Everything You Need to Know About Kennel Cough

The holiday season is here, which means most of us will be traveling to visit family and friends more than usual over the coming weeks. Unfortunately, some of us will have to leave our pups behind. If you don’t have a family member or friend near who can take care of Fido during the holidays, your pup will likely need to be boarded at a trusted kennel. Although boarding your dog at a kennel is a safe, easy way to ensure your pup is cared for while you’re away, it also increases your pup’s chances of contracting kennel cough, more scientifically known as canine infectious tracheobronchitis. Here’s everything you need to know about kennel cough in preparation for the holidays, including how it spreads, symptoms, treatment and how to prevent it.

What is Kennel Cough, and Which Symptoms Should I Look Out For?

Most often, kennel cough does not result in life-threatening illness and is commonly regarded in the dog community as the equivalent of a human cold. Pups most frequently catch kennel cough when they are boarded in crowded conditions with pups who have already been infected. Many bacteria can cause kennel cough, such as Bordetella bronchiseptica m, by entering your dog’s respiratory tract and affecting the trachea and larynx. Other causes of kennel cough include overexposure to cold weather, excessive dust or smoke inhalation and even travel-induced stress that weakens your dog’s immune system.

Because the condition largely affects dogs’ respiratory tracts, the most common symptom of kennel cough is, you guessed it — a frequent, dry cough or wheeze. However, like humans, all dogs react to illness differently, so pups can also show other symptoms like fatigue, decreased appetite, heavy or quick breathing, sneezing, runny nose and/or discharge from the eyes.

How do I Treat Kennel Cough, and How Can It Be Prevented?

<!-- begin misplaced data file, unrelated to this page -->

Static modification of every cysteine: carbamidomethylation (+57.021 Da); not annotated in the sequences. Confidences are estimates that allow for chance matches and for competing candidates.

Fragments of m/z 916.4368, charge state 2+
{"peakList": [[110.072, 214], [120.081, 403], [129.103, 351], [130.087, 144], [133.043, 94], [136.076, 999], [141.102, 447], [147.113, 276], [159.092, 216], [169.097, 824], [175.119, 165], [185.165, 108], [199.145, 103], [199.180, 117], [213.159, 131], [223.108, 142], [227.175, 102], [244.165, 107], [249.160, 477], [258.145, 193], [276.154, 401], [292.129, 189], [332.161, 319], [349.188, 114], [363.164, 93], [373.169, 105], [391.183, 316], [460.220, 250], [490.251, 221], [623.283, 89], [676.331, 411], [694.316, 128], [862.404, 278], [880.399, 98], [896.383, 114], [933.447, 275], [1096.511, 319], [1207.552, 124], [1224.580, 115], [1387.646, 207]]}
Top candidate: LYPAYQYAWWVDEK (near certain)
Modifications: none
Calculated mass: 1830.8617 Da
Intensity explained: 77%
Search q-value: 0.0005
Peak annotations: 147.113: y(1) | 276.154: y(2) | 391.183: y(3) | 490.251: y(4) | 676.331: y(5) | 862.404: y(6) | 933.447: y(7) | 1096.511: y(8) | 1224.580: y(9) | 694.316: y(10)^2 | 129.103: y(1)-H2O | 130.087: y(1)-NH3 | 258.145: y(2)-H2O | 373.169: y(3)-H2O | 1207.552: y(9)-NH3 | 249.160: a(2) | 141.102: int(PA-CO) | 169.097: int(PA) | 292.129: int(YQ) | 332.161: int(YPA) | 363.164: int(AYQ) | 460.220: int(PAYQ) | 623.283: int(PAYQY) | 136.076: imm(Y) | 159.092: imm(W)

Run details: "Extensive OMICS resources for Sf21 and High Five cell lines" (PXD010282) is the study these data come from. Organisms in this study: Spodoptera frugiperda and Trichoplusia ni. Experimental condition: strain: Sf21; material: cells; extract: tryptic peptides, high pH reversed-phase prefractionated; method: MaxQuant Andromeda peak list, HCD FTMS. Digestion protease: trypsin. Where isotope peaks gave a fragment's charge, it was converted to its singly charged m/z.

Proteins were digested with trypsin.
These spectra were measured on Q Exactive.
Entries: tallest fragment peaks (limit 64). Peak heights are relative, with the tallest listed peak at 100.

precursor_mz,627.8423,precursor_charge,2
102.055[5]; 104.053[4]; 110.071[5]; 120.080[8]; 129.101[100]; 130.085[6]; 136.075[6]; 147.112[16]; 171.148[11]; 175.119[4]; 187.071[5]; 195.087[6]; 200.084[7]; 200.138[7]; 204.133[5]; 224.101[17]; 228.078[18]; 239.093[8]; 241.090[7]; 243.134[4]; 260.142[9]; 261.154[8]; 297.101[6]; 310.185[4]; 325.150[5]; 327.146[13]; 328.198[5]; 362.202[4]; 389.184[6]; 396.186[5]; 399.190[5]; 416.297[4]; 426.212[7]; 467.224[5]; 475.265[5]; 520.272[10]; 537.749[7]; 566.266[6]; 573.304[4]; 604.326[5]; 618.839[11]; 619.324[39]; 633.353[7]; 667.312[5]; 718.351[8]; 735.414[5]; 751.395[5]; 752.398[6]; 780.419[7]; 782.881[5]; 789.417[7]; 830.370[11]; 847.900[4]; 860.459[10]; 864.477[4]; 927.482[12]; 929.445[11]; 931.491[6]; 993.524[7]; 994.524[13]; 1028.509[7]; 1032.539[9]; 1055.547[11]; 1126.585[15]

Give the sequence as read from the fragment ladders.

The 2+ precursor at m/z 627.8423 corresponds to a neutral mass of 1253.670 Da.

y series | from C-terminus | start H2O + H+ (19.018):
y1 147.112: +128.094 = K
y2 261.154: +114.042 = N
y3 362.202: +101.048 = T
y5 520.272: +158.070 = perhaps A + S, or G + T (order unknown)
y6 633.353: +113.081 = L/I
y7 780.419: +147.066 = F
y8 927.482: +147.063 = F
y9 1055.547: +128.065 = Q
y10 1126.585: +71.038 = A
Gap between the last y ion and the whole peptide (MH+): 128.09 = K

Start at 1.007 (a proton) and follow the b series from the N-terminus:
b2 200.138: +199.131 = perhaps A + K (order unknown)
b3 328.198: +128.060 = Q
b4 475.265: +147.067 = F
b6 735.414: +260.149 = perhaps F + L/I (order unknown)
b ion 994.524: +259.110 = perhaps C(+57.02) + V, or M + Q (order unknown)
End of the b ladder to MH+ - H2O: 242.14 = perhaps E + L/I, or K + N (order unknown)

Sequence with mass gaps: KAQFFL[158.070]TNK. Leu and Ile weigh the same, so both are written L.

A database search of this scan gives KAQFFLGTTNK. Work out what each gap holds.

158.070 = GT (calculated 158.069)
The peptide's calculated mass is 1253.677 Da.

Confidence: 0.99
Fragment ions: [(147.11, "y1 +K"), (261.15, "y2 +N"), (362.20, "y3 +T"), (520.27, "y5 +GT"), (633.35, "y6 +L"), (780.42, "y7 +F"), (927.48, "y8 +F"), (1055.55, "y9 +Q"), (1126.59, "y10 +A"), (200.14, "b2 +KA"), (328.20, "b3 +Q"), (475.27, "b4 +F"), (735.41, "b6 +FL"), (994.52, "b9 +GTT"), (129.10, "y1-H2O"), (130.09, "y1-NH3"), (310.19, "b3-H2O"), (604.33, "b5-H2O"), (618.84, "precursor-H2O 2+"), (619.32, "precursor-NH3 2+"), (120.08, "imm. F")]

If you think your dog has contracted kennel cough or similar “doggy cold,” you should take your pup to a licensed, dependable veterinarian immediately. Although kennel cough can go away on its own like human colds, your veterinarian may prescribe an antibiotic or cough suppressant to decrease recovery time and reduce the severity of your dog’s symptoms. Usually, kennel cough is completely resolved in three weeks or less, though longer recovery times can be common for older dogs.

Luckily, thanks to the rapid progression of veterinary science, there are inexpensive vaccines on the market that decrease your dog’s chances of catching kennel cough. However, these vaccines do not guarantee that your dog will not catch kennel cough. To further help your dog avoid catching kennel cough, its best to always keep your dog in a well-ventilated space, avoid boarding in unclean, crowded spaces, maintain annual vaccinations and always carry a personal doggy bowl when on the go, so your pup doesn’t have to drink after other germy dogs who may be infected.

Also, keeping your yard clean and free of dog landmines will ensure that your pup has a safe, clean space free of harmful bacteria and germs. If you live in the Dallas-Fort Worth, Austin, Houston, San Antonio, Atlanta, Tulsa, Oklahoma City or the Phoenix Metro areas, contact us today to schedule your first poop scooping! We’re the top-rated residential pet waste removal specialists dedicated to extraordinary work, meaning if you don’t think our work was excellent, we’ll “re-doo” it for free!

Happy holidays!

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